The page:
continue the conversation by doing a Tarot card reading to see if there is any hope that
things could work out.


Be leery of the telemarketer WHO says they can provide a college scholarship fund for you
to buy. The telemarketer WHO is calling you is probably a felon waiting or avoiding
criminal charges. Scholarship scams run into $100 million dollars annually. Every year,
several hundred thousand students and parents are defrauded by ingenious scholarship
scams. Telemarketing companies have your children's dates of birth and know to call at the
time when college is being considered. The scam operations often imitate legitimate
government agencies or grant-giving foundations. Lenders pose as a scholarship matching
service using official-sounding names that contain the words “national”, “federal”,
“foundation”, or “administration”. They are offering a loan, grant, or scholarship for the
cost of an application fee. Here again, you are talking to a telemarketing boiler room
operation, a crack smoker talking you out of an application fee. You will never see this
application fee again, even if they had promised that the application fees were completely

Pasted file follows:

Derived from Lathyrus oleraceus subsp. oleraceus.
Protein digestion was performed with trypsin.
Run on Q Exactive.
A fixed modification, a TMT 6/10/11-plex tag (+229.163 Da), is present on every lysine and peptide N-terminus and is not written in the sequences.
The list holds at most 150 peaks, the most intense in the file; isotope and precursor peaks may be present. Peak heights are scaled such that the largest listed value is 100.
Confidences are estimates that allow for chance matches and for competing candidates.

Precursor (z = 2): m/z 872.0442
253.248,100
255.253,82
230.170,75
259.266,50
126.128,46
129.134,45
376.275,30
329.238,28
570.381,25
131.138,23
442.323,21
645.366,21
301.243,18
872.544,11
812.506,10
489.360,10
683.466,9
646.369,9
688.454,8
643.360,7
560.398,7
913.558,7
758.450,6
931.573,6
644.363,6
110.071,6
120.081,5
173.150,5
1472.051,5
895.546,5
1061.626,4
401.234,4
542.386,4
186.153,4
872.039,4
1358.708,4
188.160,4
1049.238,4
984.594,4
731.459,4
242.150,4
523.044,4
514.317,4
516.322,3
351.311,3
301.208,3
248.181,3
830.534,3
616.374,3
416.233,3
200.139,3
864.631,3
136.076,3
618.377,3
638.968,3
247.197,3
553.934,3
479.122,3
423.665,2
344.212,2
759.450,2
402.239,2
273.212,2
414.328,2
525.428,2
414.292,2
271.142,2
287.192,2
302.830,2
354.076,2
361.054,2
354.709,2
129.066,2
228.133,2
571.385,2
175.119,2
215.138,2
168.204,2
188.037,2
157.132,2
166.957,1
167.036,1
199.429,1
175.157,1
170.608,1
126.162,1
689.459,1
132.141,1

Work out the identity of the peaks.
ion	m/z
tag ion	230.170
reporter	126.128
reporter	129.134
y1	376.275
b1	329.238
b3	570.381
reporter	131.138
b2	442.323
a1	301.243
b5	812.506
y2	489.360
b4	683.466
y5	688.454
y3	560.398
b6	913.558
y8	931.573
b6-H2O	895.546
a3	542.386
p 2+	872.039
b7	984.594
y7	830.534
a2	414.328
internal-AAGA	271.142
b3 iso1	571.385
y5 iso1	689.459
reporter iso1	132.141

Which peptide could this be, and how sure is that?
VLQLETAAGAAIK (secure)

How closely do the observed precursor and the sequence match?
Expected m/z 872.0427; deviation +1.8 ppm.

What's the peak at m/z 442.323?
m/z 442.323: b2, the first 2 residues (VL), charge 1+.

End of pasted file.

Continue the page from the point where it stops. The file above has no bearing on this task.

refundable in the event you were turned down for a scholarship. Telemarketers will
promise or guarantee anything over the phone just to get you to send your money. You

won’t receive anything other than charges on your credit card or your bank account being
unexpectedly emptied by a criminal telemarketer.


Companies simply attach their name in front of the reputable name as a” DBA” and cash
the checks. Thousands of businesses advertise a legit name and are able to cash a check, as
long as their name is on the check as a dba, “ Doing Business As”. It is very easy to get
stung by any type of business involving a phone order. Be careful, when you think you are
dealing with a legit company on a (800) number, more than likely, it's a phone scam.

                   Standard Telemarketing Tactics

In the movies "Broiler Room", "Tin Men" or "Glengarry Glen Ross", we see telemarketers
and salespeople playing on the greed of humanity. Buying is exciting and puts people in the
“ether”. Some people are so addicted to the “ether” that they will buy again and again and
again. This human condition, known as the "ether", plays on the addictive side of the
human mind. It doesn't matter if the purchase is a sensible one. Buying releases
endorphins and creates a high. It also creates an adrenaline rush. Telemarketers take
advantage of people under the influence of this buying-induced high. Telemarketers are
also taking advantage of senior citizens who are actually on prescription drugs most of the
time, which may make their decision-making abilities weaker.

Telemarketers use lingo, buzzwords, or phrases connected to business that can be very
motivating like, "the market is moving" or “act now, there's a wholesale opportunity
here.” In fact, all of these high-end, high-ticket industries have their own motivating lingo
designed to close the prospect into an immediate, later remorseful decision. Telemarketers